may be an example from Maine, which grants access to local animal control officers and the state
animal welfare program in cases where there is a suspicion of animal cruelty. 205
D. Summary of Statutorily Permitted Disclosures
All of the states, in compliance with CAPTA, have statutory provisions that guarantee the
confidentiality of child abuse records. However, the extent to which these laws provide access to
individuals, organizations, and the public, varies. For example, six states have only a general
statement of confidentiality. 206 Including the categories of parties granted access by the federal
regulation and those categories of parties granted access by only the states, Florida grants access
to the most categories of parties; twenty-four, including five categorized under Miscellaneous. 207
New Jersey is close behind, granting access to twenty categories of parties. South Carolina and
Montana grant access to eighteen and nineteen categories respectively. 208 The number of parties
granted access to child abuse records is an indicator of the scope of disclosures.
However, much of the disclosure specified by state law is discretionary, not
mandatory. 209 This provides protection for the privacy of the children and other individuals
identified in the report. The majority of the persons granted access to records have a personal or
professional stake in the records requested–attorneys, physicians, or parents. When disclosure is
made for oversight to the public it is reactive; public disclosures are made in response to cases of
child fatalities or near fatalities. This kind of reactive disclsosure is an important step in
reviewing the events that led to the death or serious injury. More consistent oversight, however,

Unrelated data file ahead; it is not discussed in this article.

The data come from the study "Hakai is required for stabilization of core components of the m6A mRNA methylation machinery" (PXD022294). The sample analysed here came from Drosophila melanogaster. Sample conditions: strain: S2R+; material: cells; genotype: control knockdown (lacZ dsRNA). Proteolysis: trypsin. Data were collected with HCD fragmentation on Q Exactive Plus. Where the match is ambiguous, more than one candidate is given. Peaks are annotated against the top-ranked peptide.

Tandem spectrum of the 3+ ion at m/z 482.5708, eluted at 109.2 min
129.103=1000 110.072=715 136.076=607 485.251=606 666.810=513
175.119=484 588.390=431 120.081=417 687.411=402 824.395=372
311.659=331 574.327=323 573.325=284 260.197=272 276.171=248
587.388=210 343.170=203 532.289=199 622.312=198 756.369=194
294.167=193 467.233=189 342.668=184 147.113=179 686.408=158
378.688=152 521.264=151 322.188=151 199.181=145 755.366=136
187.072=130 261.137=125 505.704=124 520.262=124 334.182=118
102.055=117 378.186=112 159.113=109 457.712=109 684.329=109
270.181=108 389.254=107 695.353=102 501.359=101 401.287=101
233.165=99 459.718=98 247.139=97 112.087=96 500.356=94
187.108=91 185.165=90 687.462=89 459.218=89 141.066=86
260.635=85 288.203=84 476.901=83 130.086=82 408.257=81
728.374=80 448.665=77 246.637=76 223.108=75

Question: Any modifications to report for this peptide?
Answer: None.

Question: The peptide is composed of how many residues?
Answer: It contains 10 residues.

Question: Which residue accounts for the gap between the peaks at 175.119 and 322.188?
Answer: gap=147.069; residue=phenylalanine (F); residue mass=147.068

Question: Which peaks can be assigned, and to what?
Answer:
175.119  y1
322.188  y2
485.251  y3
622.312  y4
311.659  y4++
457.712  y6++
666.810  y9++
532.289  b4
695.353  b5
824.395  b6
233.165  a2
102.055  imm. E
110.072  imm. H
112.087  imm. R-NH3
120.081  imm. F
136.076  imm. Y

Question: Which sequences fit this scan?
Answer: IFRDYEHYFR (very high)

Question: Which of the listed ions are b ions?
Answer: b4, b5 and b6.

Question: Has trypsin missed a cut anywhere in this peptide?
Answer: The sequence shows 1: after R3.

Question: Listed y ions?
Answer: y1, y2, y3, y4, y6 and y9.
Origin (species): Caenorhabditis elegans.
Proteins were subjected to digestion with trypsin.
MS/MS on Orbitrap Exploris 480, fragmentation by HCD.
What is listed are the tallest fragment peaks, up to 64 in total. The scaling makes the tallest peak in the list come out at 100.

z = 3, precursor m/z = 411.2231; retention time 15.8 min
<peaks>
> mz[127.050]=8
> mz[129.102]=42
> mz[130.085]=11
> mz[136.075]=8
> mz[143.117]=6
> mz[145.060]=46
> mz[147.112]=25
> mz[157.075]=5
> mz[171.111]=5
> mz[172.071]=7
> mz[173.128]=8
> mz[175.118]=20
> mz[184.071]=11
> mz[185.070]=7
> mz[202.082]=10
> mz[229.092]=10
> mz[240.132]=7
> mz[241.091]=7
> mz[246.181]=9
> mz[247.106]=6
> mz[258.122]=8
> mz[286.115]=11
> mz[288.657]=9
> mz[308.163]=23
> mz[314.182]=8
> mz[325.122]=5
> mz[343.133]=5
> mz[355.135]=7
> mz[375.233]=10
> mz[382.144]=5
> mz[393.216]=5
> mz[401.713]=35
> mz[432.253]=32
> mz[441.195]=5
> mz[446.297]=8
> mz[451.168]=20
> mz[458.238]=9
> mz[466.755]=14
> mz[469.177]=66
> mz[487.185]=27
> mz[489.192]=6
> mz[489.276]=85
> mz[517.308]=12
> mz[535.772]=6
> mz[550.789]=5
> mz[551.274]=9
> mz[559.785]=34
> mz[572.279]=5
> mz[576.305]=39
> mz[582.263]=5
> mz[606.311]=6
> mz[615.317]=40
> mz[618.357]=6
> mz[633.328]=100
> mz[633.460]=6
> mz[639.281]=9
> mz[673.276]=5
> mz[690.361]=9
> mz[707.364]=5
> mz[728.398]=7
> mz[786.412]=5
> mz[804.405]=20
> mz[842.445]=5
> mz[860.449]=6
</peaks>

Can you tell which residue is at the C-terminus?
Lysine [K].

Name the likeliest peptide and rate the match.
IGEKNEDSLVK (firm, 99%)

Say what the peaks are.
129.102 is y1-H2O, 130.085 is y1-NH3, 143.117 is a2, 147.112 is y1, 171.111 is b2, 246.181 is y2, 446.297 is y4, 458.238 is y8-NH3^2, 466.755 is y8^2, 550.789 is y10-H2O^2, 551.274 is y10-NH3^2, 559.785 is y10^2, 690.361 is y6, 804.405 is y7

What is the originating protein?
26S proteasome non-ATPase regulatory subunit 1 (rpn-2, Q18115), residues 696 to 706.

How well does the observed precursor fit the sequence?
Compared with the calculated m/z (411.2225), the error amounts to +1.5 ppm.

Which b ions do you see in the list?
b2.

can be the means of proactive, ongoing review of the child welfare system. Although citizen
review panels review policies and cases in a more regularized fashion, state laws vary as to the
formation and training of review boards, as well as the information disclosed to these boards and
the information disclosed to the public following the boards' investigations.
Tragedies in the child-welfare systems of Missouri, 210 Florida, 211 and New Jersey212 have
served as catalysts for calls to action, specifically for changes in the law that would allow greater
access to child abuse records. Florida and New Jersey, however, authorize disclosure to more
persons than any other state, 213 yet they are still plagued with tragic deaths and near fatalities in
the child-welfare system. 214 The extent of the permissible disclosures does not appear to be the
root of the problem in these states. However, the number of parties states may disclose
205 ME. REV. STAT. ANN. tit. 22, § 4008(2)(k).
206 See DEL. CODE ANN. tit. 29, § 9017 (West 2013); HAW. REV. STAT. § 350-1.4 (West 2013); IDAHO CODE ANN. §§ 16-1629; 9-
340B (West 2013); N. Y. COMP. CODES R. & REGS. tit. 18, § 465.1 (2013); OHIO REV. CODE ANN. § 5153.17 (West 2013); VA. ANN.
CODE § 63.2-1515 (West 2013).
207 See supra text accompanying notes 203-205.
208 The tables in Appendix III provide a complete listing of the categories of parties granted access to the records under federal law
and those granted access under state law; the tables in Appendix IV list all fifty states and D.C. in the order of the number of the total
categories of parties granted access by the states. For a complete list of abbreviations used in these tables, see infra Appendix II.
209 The federal regulation gives states the option to authorize disclosure to certain individuals and organizations. See 45 C.F.R. §
1340.14( i)(2) (2014). “If a State chooses to, it may authorize by statute disclosure to any or all of the following persons and agencies,
under limitations and procedures the State determines.” Id.
210 See supra text accompanying notes 1-11.
211 See supra text accompanying notes 115, 163-164.
212 See supra note 165.
213 See supra text accompanying notes 207-208.
214 See, e.g., DCF in Freefall?, FLA. COURIER (Dec. 25, 2013), http://flcourier.com/2013/12/25/dcf-in-freefall; Thomas Zambito,
Grandmother Testifies DYFS Workers Told Her to 'Stop Calling,' After She Found Drug Pipe in Diaper Bag, NJ.COM (Dec. 5, 2013),
_diaper_bag.html; N.J. DYFS Is Still Failing to Help Troubled Families Under Their Supervision, Report Says, NJ.COM (Dec. 14,